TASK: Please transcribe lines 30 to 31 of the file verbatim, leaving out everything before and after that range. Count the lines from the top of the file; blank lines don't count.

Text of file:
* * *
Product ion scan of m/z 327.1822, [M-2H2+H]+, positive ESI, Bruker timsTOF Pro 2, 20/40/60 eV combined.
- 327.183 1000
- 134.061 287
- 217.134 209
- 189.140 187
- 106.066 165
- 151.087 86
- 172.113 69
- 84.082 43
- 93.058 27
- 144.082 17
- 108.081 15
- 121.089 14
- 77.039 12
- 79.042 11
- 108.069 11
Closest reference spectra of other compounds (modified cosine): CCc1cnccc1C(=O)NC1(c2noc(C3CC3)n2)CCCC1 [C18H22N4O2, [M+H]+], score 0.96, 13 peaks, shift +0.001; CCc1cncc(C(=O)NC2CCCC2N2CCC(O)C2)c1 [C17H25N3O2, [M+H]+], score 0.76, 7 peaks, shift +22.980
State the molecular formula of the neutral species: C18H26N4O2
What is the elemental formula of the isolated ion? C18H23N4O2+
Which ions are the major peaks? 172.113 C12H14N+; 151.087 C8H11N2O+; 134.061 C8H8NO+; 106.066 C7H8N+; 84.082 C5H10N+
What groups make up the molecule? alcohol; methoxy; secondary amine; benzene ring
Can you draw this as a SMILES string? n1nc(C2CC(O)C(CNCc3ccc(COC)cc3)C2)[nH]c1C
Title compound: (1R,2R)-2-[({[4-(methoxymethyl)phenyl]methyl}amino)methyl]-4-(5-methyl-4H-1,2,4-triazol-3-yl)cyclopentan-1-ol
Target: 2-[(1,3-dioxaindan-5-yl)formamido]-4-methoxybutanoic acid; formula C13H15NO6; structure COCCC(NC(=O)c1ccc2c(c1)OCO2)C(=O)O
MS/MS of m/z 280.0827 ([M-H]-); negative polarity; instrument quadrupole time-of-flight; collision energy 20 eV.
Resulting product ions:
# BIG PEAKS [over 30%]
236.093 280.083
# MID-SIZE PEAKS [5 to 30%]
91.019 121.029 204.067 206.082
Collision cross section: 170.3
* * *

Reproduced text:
91.019 121.029 204.067 206.082
Collision cross section: 170.3